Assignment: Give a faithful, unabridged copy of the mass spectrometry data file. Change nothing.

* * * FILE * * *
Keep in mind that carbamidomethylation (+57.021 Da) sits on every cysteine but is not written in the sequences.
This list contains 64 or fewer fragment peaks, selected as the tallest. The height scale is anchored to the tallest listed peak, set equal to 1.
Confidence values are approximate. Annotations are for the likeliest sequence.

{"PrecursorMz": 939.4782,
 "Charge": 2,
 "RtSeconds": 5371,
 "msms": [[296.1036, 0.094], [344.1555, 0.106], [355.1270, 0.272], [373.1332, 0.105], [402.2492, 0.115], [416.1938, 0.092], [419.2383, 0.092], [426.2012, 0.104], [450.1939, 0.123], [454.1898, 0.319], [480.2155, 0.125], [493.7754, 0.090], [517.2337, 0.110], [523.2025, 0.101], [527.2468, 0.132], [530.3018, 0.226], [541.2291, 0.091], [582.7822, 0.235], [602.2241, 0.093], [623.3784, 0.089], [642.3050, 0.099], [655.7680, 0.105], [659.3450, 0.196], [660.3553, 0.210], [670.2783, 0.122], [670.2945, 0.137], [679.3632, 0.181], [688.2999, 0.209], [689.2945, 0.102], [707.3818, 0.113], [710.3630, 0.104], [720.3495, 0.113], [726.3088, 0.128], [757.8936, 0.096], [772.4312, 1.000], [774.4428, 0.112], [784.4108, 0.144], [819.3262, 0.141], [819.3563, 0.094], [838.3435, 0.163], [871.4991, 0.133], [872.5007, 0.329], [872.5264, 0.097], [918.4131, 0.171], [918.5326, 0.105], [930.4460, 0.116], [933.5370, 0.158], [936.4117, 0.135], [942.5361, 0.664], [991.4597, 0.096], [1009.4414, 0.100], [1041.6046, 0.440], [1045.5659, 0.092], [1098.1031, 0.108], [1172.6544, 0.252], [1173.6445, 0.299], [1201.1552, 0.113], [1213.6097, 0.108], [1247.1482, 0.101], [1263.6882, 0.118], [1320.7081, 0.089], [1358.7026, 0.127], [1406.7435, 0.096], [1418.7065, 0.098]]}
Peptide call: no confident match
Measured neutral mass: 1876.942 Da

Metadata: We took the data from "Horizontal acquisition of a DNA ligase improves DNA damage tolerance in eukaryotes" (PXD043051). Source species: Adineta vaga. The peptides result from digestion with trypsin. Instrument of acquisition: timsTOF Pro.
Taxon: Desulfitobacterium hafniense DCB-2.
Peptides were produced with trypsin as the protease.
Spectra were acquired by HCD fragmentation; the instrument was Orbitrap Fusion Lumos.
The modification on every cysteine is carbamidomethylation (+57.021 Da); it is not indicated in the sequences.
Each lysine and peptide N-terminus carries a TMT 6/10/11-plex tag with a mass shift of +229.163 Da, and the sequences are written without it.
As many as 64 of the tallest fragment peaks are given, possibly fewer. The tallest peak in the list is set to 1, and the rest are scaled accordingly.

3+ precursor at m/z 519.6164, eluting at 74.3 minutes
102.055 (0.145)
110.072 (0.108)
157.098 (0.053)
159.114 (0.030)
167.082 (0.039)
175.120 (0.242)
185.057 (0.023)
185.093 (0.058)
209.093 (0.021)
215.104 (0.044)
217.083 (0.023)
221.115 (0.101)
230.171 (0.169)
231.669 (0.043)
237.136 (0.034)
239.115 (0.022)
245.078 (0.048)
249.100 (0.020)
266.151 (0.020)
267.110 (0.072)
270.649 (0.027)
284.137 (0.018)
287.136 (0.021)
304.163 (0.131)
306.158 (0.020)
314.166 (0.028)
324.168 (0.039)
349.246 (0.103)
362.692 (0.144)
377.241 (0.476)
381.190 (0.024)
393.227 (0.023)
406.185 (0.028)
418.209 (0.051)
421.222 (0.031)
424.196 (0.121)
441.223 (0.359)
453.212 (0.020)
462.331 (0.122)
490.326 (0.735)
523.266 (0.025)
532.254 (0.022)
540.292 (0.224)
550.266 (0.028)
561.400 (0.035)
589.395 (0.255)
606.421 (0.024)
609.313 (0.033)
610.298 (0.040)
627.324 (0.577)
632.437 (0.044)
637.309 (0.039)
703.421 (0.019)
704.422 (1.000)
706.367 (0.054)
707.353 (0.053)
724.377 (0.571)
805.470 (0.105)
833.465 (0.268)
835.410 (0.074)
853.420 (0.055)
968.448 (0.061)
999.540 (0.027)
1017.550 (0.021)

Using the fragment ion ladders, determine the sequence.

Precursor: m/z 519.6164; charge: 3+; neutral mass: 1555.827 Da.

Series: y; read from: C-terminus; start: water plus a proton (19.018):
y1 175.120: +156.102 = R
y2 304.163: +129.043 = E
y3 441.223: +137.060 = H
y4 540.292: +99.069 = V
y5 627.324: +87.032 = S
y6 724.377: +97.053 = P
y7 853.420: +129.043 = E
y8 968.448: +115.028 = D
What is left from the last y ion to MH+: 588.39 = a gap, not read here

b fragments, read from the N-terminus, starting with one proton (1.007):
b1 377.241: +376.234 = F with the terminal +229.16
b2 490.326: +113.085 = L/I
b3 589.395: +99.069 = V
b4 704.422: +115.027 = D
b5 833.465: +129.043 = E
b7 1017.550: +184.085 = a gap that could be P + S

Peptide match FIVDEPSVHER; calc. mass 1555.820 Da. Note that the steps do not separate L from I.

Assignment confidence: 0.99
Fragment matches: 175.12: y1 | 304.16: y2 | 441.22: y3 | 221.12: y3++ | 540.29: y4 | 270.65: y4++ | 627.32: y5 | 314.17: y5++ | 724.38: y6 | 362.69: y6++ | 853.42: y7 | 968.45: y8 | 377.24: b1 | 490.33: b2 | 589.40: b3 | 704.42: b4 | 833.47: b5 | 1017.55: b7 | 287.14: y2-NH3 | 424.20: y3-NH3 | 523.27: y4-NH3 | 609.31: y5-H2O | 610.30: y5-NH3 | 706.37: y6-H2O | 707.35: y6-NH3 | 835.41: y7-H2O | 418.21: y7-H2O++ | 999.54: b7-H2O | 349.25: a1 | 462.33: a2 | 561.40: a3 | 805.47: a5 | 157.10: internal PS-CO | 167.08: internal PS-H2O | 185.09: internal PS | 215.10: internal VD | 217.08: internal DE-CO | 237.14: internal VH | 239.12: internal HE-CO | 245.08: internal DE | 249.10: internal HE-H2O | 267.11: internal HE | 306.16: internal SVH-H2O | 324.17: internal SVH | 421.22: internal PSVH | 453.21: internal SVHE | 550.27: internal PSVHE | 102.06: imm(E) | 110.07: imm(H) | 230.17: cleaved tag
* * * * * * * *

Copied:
Keep in mind that carbamidomethylation (+57.021 Da) sits on every cysteine but is not written in the sequences.
This list contains 64 or fewer fragment peaks, selected as the tallest. The height scale is anchored to the tallest listed peak, set equal to 1.
Confidence values are approximate. Annotations are for the likeliest sequence.

{"PrecursorMz": 939.4782,
 "Charge": 2,
 "RtSeconds": 5371,
 "msms": [[296.1036, 0.094], [344.1555, 0.106], [355.1270, 0.272], [373.1332, 0.105], [402.2492, 0.115], [416.1938, 0.092], [419.2383, 0.092], [426.2012, 0.104], [450.1939, 0.123], [454.1898, 0.319], [480.2155, 0.125], [493.7754, 0.090], [517.2337, 0.110], [523.2025, 0.101], [527.2468, 0.132], [530.3018, 0.226], [541.2291, 0.091], [582.7822, 0.235], [602.2241, 0.093], [623.3784, 0.089], [642.3050, 0.099], [655.7680, 0.105], [659.3450, 0.196], [660.3553, 0.210], [670.2783, 0.122], [670.2945, 0.137], [679.3632, 0.181], [688.2999, 0.209], [689.2945, 0.102], [707.3818, 0.113], [710.3630, 0.104], [720.3495, 0.113], [726.3088, 0.128], [757.8936, 0.096], [772.4312, 1.000], [774.4428, 0.112], [784.4108, 0.144], [819.3262, 0.141], [819.3563, 0.094], [838.3435, 0.163], [871.4991, 0.133], [872.5007, 0.329], [872.5264, 0.097], [918.4131, 0.171], [918.5326, 0.105], [930.4460, 0.116], [933.5370, 0.158], [936.4117, 0.135], [942.5361, 0.664], [991.4597, 0.096], [1009.4414, 0.100], [1041.6046, 0.440], [1045.5659, 0.092], [1098.1031, 0.108], [1172.6544, 0.252], [1173.6445, 0.299], [1201.1552, 0.113], [1213.6097, 0.108], [1247.1482, 0.101], [1263.6882, 0.118], [1320.7081, 0.089], [1358.7026, 0.127], [1406.7435, 0.096], [1418.7065, 0.098]]}
Peptide call: no confident match
Measured neutral mass: 1876.942 Da

Metadata: We took the data from "Horizontal acquisition of a DNA ligase improves DNA damage tolerance in eukaryotes" (PXD043051). Source species: Adineta vaga. The peptides result from digestion with trypsin. Instrument of acquisition: timsTOF Pro.
Taxon: Desulfitobacterium hafniense DCB-2.
Peptides were produced with trypsin as the protease.
Spectra were acquired by HCD fragmentation; the instrument was Orbitrap Fusion Lumos.
The modification on every cysteine is carbamidomethylation (+57.021 Da); it is not indicated in the sequences.
Each lysine and peptide N-terminus carries a TMT 6/10/11-plex tag with a mass shift of +229.163 Da, and the sequences are written without it.
As many as 64 of the tallest fragment peaks are given, possibly fewer. The tallest peak in the list is set to 1, and the rest are scaled accordingly.

3+ precursor at m/z 519.6164, eluting at 74.3 minutes
102.055 (0.145)
110.072 (0.108)
157.098 (0.053)
159.114 (0.030)
167.082 (0.039)
175.120 (0.242)
185.057 (0.023)
185.093 (0.058)
209.093 (0.021)
215.104 (0.044)
217.083 (0.023)
221.115 (0.101)
230.171 (0.169)
231.669 (0.043)
237.136 (0.034)
239.115 (0.022)
245.078 (0.048)
249.100 (0.020)
266.151 (0.020)
267.110 (0.072)
270.649 (0.027)
284.137 (0.018)
287.136 (0.021)
304.163 (0.131)
306.158 (0.020)
314.166 (0.028)
324.168 (0.039)
349.246 (0.103)
362.692 (0.144)
377.241 (0.476)
381.190 (0.024)
393.227 (0.023)
406.185 (0.028)
418.209 (0.051)
421.222 (0.031)
424.196 (0.121)
441.223 (0.359)
453.212 (0.020)
462.331 (0.122)
490.326 (0.735)
523.266 (0.025)
532.254 (0.022)
540.292 (0.224)
550.266 (0.028)
561.400 (0.035)
589.395 (0.255)
606.421 (0.024)
609.313 (0.033)
610.298 (0.040)
627.324 (0.577)
632.437 (0.044)
637.309 (0.039)
703.421 (0.019)
704.422 (1.000)
706.367 (0.054)
707.353 (0.053)
724.377 (0.571)
805.470 (0.105)
833.465 (0.268)
835.410 (0.074)
853.420 (0.055)
968.448 (0.061)
999.540 (0.027)
1017.550 (0.021)

Using the fragment ion ladders, determine the sequence.

Precursor: m/z 519.6164; charge: 3+; neutral mass: 1555.827 Da.

Series: y; read from: C-terminus; start: water plus a proton (19.018):
y1 175.120: +156.102 = R
y2 304.163: +129.043 = E
y3 441.223: +137.060 = H
y4 540.292: +99.069 = V
y5 627.324: +87.032 = S
y6 724.377: +97.053 = P
y7 853.420: +129.043 = E
y8 968.448: +115.028 = D
What is left from the last y ion to MH+: 588.39 = a gap, not read here

b fragments, read from the N-terminus, starting with one proton (1.007):
b1 377.241: +376.234 = F with the terminal +229.16
b2 490.326: +113.085 = L/I
b3 589.395: +99.069 = V
b4 704.422: +115.027 = D
b5 833.465: +129.043 = E
b7 1017.550: +184.085 = a gap that could be P + S

Peptide match FIVDEPSVHER; calc. mass 1555.820 Da. Note that the steps do not separate L from I.

Assignment confidence: 0.99
Fragment matches: 175.12: y1 | 304.16: y2 | 441.22: y3 | 221.12: y3++ | 540.29: y4 | 270.65: y4++ | 627.32: y5 | 314.17: y5++ | 724.38: y6 | 362.69: y6++ | 853.42: y7 | 968.45: y8 | 377.24: b1 | 490.33: b2 | 589.40: b3 | 704.42: b4 | 833.47: b5 | 1017.55: b7 | 287.14: y2-NH3 | 424.20: y3-NH3 | 523.27: y4-NH3 | 609.31: y5-H2O | 610.30: y5-NH3 | 706.37: y6-H2O | 707.35: y6-NH3 | 835.41: y7-H2O | 418.21: y7-H2O++ | 999.54: b7-H2O | 349.25: a1 | 462.33: a2 | 561.40: a3 | 805.47: a5 | 157.10: internal PS-CO | 167.08: internal PS-H2O | 185.09: internal PS | 215.10: internal VD | 217.08: internal DE-CO | 237.14: internal VH | 239.12: internal HE-CO | 245.08: internal DE | 249.10: internal HE-H2O | 267.11: internal HE | 306.16: internal SVH-H2O | 324.17: internal SVH | 421.22: internal PSVH | 453.21: internal SVHE | 550.27: internal PSVHE | 102.06: imm(E) | 110.07: imm(H) | 230.17: cleaved tag